The drive is uneventful and I’m at the curb by 9:30 and at the gate by 10:00. After popping another half pill, I’m ready for the flight. We land about 15 minutes late, but a quick call from the wheelchair has my husband Joe at the curb just as I am being wheeled out, with a still warm chicken burrito waiting for me (this surely beats waiting for a shuttle home). As I jump into the car, I realize it has been 48 hours since the stress test and my normally delayed onset muscle soreness has not happened. Last time, my quads were extremely sore, while this time I don’t even notice. Wow! Amazing! If “attitude” can do that…..bring it on! ?
CONCLUSION: “Making a Difference”
Before I left for the trip, I listened to an old cassette tape I owned of a talk Dr. P gave in Phoenix, AZ in 1991 (only months after I became ill). Overall it was revealing to be reminded of how much has changed, but also how much has remained the same over the last 20 years. One thing that particularly stood out to me was when Dr. P explained how ME/CFS is a “whole family illness” that affects not only the patient, but the entire family. He goes on to say that “the saddest thing I see is when one of my patients shows up alone.”
I had never thought that would be me, but for this last visit, it was. The more I thought about it, the more I realized that as long as he is my doctor, I’m not really alone. He gives me all the support and encouragement I need to even consider attempting these trips solo. And the good news about being alone is that it means I have improved! How else could I have managed doing this?
My recovery time has been excellent so far. I’ve had one “bad” day, the Sunday after I returned home. I woke up that morning feeling like I had been hit by a truck. My whole body ached and I yawned all day long…”where’s the oxygen?” my brain seemed to be asking. Still, it wasn’t enough to keep me in bed or even in my PJ’s and it only lasted the one day.
It’s amazing to think of how many days I spent bedridden per month prior to seeing Dr. P. Looking at it day-by-day (Point A, to Point B, to Point C, to Point D), the improvement seems incremental and barely noticeable but looking at the big picture (comparing Point A to Point D) really puts it in perspective. I’m far from “normal” but as Dr. P puts it “we’ll be working on this for a while.” I am still very limited, but at least I can see myself moving in the right direction. ?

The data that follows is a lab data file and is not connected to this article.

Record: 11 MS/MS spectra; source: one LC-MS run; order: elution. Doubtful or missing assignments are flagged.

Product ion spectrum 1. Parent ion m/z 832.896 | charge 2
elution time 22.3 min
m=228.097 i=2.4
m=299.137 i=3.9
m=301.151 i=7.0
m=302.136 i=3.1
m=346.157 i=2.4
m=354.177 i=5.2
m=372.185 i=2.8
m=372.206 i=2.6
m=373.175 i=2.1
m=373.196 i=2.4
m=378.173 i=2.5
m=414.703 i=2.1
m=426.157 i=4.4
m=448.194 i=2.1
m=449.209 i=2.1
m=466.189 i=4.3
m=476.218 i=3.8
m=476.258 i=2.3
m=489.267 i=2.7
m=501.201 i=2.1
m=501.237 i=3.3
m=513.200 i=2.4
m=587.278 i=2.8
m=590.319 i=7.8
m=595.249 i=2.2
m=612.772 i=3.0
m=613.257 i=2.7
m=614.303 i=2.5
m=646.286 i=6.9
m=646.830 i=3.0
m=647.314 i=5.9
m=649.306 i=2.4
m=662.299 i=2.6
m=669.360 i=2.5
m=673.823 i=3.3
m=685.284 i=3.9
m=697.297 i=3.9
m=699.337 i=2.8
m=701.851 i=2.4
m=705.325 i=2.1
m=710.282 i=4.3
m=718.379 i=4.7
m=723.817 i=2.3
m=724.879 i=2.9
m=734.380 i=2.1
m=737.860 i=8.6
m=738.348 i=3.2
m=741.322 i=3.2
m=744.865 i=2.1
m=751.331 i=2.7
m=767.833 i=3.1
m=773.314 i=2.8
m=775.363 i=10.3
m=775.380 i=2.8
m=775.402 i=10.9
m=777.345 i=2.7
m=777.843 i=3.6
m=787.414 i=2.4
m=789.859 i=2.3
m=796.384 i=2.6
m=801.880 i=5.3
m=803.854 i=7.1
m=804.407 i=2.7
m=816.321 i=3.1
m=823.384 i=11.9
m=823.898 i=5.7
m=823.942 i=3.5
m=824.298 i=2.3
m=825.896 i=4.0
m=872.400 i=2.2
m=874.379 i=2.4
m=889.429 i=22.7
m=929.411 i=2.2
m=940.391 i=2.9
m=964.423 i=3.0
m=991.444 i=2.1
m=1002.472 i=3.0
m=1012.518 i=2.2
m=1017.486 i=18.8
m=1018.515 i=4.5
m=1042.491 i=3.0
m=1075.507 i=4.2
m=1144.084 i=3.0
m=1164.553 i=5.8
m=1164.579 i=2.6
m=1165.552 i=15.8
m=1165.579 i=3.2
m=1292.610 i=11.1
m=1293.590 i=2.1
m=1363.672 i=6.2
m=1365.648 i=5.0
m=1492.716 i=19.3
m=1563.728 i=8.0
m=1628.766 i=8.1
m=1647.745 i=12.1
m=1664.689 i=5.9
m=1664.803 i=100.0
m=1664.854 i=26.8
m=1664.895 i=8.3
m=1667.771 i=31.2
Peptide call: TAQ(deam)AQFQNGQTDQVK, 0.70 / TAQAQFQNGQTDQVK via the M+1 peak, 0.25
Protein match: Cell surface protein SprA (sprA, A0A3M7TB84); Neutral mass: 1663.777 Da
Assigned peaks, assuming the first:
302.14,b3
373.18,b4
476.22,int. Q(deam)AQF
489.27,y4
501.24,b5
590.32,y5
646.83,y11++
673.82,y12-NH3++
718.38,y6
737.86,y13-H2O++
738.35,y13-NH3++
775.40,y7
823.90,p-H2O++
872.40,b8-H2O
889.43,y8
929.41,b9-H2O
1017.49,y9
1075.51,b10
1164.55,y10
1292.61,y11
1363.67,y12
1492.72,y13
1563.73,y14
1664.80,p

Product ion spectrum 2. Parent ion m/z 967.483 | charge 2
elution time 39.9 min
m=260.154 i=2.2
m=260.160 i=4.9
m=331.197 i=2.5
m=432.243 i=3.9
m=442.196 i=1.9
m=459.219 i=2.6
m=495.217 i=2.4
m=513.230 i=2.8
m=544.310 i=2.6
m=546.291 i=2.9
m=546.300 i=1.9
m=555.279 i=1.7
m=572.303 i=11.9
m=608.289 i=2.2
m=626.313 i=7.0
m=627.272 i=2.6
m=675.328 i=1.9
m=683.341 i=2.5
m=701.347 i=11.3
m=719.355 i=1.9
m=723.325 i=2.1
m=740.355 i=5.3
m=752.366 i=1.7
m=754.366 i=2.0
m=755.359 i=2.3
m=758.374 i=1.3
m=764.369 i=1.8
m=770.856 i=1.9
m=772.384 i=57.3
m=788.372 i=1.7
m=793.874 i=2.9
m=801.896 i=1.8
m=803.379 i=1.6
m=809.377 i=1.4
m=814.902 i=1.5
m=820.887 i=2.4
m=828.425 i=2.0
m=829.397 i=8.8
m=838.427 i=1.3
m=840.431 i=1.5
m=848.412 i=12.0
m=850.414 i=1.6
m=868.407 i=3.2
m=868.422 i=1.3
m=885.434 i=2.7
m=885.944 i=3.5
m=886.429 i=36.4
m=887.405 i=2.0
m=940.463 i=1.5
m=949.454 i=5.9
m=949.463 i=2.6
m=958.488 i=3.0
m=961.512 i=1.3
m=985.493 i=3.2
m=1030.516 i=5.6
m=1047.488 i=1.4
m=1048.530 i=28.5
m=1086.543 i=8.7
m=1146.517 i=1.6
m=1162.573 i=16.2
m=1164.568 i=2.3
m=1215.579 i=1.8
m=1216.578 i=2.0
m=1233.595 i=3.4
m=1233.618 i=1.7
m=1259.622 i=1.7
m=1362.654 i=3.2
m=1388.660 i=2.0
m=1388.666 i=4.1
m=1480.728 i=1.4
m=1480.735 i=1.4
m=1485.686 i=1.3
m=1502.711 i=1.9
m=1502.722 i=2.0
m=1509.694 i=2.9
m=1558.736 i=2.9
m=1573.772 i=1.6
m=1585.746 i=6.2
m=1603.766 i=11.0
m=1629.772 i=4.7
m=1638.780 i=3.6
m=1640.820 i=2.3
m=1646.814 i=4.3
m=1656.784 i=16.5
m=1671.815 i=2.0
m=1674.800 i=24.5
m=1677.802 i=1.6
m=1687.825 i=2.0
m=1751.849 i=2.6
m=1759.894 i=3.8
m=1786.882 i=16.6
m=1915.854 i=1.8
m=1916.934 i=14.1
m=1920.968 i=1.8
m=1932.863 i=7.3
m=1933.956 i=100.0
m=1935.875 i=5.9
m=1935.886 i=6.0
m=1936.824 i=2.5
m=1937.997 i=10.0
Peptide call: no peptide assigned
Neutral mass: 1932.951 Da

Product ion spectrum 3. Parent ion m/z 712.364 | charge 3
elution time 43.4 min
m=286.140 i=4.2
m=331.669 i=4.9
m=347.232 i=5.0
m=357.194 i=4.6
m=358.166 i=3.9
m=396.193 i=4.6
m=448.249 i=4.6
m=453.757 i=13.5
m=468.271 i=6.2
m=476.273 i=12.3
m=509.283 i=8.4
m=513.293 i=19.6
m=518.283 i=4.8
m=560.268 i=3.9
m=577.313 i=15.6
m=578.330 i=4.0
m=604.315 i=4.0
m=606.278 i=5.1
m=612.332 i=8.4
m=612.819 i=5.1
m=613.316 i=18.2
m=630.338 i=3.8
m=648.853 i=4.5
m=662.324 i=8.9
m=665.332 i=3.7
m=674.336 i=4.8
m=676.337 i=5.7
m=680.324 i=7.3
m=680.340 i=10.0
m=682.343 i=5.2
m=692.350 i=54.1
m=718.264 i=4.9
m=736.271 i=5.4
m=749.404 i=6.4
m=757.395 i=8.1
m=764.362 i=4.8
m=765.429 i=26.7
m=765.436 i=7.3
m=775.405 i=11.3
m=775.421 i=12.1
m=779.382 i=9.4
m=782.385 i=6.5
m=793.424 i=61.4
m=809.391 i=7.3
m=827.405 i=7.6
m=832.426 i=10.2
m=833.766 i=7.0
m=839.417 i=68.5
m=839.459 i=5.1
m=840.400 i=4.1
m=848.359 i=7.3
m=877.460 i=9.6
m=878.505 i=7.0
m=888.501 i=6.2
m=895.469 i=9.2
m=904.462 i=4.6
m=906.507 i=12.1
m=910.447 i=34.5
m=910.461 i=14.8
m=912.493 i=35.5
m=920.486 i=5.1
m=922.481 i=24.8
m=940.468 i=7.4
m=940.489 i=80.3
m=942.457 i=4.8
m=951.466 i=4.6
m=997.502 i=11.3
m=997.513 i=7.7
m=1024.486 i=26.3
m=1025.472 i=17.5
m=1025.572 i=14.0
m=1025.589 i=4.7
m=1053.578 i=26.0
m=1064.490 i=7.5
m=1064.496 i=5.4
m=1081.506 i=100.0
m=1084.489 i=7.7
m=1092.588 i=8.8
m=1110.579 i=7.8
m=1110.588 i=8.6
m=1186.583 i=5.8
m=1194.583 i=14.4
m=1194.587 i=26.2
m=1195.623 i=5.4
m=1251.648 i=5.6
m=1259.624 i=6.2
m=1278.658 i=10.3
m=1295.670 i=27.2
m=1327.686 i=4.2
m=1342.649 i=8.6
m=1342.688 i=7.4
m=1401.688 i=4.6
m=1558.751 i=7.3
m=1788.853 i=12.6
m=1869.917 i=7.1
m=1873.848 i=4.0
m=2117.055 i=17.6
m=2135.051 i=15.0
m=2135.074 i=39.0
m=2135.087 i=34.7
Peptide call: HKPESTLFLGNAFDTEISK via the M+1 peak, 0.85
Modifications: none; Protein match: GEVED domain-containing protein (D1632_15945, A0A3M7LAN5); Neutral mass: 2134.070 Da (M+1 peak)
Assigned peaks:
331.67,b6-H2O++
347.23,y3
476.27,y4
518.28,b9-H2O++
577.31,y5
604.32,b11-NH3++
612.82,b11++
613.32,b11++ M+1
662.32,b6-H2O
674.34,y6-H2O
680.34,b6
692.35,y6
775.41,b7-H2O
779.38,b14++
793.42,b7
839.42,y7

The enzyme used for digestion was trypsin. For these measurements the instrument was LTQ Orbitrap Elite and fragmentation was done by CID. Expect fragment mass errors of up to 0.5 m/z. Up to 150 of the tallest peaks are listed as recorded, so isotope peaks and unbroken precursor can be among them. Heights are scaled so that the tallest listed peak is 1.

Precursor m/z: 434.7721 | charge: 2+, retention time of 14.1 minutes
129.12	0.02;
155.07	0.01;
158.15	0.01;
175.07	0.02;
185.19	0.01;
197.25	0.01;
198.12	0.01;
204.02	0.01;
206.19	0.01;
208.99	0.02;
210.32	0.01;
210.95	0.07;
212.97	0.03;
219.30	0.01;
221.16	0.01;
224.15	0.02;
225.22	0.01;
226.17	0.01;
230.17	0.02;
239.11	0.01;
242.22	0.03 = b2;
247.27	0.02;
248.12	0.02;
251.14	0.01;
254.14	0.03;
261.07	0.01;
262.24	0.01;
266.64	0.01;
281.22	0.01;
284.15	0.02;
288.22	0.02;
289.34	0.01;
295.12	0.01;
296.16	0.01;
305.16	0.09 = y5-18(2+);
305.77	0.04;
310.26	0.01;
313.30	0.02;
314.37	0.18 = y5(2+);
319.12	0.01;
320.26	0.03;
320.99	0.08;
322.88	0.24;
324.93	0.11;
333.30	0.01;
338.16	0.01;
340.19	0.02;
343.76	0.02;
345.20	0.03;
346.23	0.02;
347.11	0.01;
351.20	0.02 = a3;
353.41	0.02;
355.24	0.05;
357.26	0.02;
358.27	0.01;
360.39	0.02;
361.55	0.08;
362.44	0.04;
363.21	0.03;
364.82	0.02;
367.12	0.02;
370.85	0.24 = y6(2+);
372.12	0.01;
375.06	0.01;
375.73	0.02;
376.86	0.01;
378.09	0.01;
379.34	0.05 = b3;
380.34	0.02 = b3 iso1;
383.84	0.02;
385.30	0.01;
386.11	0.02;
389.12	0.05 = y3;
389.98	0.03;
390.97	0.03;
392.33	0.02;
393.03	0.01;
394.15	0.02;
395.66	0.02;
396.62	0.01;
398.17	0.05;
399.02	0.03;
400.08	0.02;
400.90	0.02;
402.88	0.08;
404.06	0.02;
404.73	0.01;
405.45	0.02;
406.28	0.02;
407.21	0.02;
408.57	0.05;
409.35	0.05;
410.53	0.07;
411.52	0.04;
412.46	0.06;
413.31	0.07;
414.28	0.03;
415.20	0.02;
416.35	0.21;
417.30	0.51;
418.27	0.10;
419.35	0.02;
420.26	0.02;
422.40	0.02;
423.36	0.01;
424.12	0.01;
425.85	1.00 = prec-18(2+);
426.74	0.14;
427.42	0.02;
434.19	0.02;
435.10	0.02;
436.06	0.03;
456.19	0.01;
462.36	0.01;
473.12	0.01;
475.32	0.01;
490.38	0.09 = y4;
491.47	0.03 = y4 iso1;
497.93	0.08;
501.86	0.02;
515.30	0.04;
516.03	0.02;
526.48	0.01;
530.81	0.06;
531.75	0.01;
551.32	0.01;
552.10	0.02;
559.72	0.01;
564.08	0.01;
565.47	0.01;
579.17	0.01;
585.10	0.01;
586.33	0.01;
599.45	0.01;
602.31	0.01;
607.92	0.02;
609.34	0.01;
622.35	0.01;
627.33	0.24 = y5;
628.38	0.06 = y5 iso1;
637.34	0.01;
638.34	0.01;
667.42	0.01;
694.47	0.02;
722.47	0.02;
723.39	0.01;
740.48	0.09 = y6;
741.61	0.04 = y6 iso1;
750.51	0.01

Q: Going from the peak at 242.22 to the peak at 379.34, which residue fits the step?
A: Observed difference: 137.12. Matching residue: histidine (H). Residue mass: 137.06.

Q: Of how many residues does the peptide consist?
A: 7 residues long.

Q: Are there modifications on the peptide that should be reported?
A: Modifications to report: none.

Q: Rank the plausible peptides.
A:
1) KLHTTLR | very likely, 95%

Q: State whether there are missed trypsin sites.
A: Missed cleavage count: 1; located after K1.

I’d like to add one more thing. In our conversation on the last day, after Dr. P complimented me on my attitude, I remarked that I had realized early that being flexible was a necessary part of being a patient of his where, at times, I had termed the operation of his office as “organized chaos”. Smiling, Dr. P remarked that that was, in fact, his goal for the WPI…to end the “organized chaos” environment. He said he’d envisioned it as a place where patients could get an MRI, Spect Scan, etc. in one part of the building; a lumbar puncture in another part; have lab work done in yet another part; I.V.s and appointments down the hall; lunch in an onsite cafeteria; relax and mingle with other patients in a comfortable lounge; or sit outside on a deck and enjoy the view.
He continued saying with a hint of sadness in his voice, “But I’m realizing that I probably won’t see that happen in my lifetime.” Instead, he suggested that he’s left with treating just one patient at a time, knowing that this is not the ideal way to conquer this illness, but also knowing that it’s his only choice at this point in time.
He seemed disheartened by this fact, so I quickly reminded him of the story of the starfish….thousands stranded on the beach waiting to die, while a little girl slowly puts one at a time back into the water. When a bystander comments, “Why bother? There are too many. You’ll never make a difference,” she replies, “I made a difference to that one.”
I then thanked him for making a difference to THIS one and silently hoped he was wrong in assuming he’d never see his “dream” come true.
IgG subclass 3 remains low. Amino Acid profile shows some continued abnormalities. Surprisingly, for the first time, NK cell % and function (lytic unit) have both increased and now report in the “normal” range. However, total T Cell and NK numbers (absolute count) remain low. Immunobilan Panel shows continued “intestinal dysbiosis” (large numbers of “bad” gut bacteria) though I do not exhibit any dysfunctional intestinal symptoms.
My treatment protocol remains the same…at least until my next visit in November.